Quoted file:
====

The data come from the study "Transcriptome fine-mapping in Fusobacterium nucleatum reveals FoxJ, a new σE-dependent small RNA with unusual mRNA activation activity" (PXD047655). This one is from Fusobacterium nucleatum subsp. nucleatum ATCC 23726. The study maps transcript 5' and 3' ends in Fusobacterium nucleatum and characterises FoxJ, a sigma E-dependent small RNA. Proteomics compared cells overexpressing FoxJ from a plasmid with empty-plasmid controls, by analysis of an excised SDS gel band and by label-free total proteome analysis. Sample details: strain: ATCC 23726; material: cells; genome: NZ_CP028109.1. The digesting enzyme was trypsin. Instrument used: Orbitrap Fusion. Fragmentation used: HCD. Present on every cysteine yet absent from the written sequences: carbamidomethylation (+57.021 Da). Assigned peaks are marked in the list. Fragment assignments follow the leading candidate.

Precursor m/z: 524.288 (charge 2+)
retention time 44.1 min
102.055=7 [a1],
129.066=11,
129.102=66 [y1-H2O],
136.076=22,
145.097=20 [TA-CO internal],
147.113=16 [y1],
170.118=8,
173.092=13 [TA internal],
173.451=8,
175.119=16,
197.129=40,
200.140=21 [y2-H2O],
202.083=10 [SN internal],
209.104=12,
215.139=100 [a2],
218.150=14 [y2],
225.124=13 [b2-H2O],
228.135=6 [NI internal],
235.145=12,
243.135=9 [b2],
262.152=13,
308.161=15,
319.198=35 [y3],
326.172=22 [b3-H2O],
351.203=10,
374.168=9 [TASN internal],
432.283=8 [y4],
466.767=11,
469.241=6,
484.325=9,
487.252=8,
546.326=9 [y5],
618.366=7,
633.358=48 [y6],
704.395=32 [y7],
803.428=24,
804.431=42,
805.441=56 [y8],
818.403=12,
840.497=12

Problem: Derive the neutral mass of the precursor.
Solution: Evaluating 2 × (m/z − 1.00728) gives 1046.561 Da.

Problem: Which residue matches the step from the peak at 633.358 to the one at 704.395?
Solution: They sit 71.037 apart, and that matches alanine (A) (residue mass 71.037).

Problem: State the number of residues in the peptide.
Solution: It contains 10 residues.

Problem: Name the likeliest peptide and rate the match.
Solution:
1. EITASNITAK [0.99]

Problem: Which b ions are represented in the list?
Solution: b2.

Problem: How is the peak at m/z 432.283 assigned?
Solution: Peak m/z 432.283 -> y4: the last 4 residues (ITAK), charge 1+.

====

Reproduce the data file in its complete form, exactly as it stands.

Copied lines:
The data come from the study "Transcriptome fine-mapping in Fusobacterium nucleatum reveals FoxJ, a new σE-dependent small RNA with unusual mRNA activation activity" (PXD047655). This one is from Fusobacterium nucleatum subsp. nucleatum ATCC 23726. The study maps transcript 5' and 3' ends in Fusobacterium nucleatum and characterises FoxJ, a sigma E-dependent small RNA. Proteomics compared cells overexpressing FoxJ from a plasmid with empty-plasmid controls, by analysis of an excised SDS gel band and by label-free total proteome analysis. Sample details: strain: ATCC 23726; material: cells; genome: NZ_CP028109.1. The digesting enzyme was trypsin. Instrument used: Orbitrap Fusion. Fragmentation used: HCD. Present on every cysteine yet absent from the written sequences: carbamidomethylation (+57.021 Da). Assigned peaks are marked in the list. Fragment assignments follow the leading candidate.

Precursor m/z: 524.288 (charge 2+)
retention time 44.1 min
102.055=7 [a1],
129.066=11,
129.102=66 [y1-H2O],
136.076=22,
145.097=20 [TA-CO internal],
147.113=16 [y1],
170.118=8,
173.092=13 [TA internal],
173.451=8,
175.119=16,
197.129=40,
200.140=21 [y2-H2O],
202.083=10 [SN internal],
209.104=12,
215.139=100 [a2],
218.150=14 [y2],
225.124=13 [b2-H2O],
228.135=6 [NI internal],
235.145=12,
243.135=9 [b2],
262.152=13,
308.161=15,
319.198=35 [y3],
326.172=22 [b3-H2O],
351.203=10,
374.168=9 [TASN internal],
432.283=8 [y4],
466.767=11,
469.241=6,
484.325=9,
487.252=8,
546.326=9 [y5],
618.366=7,
633.358=48 [y6],
704.395=32 [y7],
803.428=24,
804.431=42,
805.441=56 [y8],
818.403=12,
840.497=12

Problem: Derive the neutral mass of the precursor.
Solution: Evaluating 2 × (m/z − 1.00728) gives 1046.561 Da.

Problem: Which residue matches the step from the peak at 633.358 to the one at 704.395?
Solution: They sit 71.037 apart, and that matches alanine (A) (residue mass 71.037).

Problem: State the number of residues in the peptide.
Solution: It contains 10 residues.

Problem: Name the likeliest peptide and rate the match.
Solution:
1. EITASNITAK [0.99]

Problem: Which b ions are represented in the list?
Solution: b2.

Problem: How is the peak at m/z 432.283 assigned?
Solution: Peak m/z 432.283 -> y4: the last 4 residues (ITAK), charge 1+.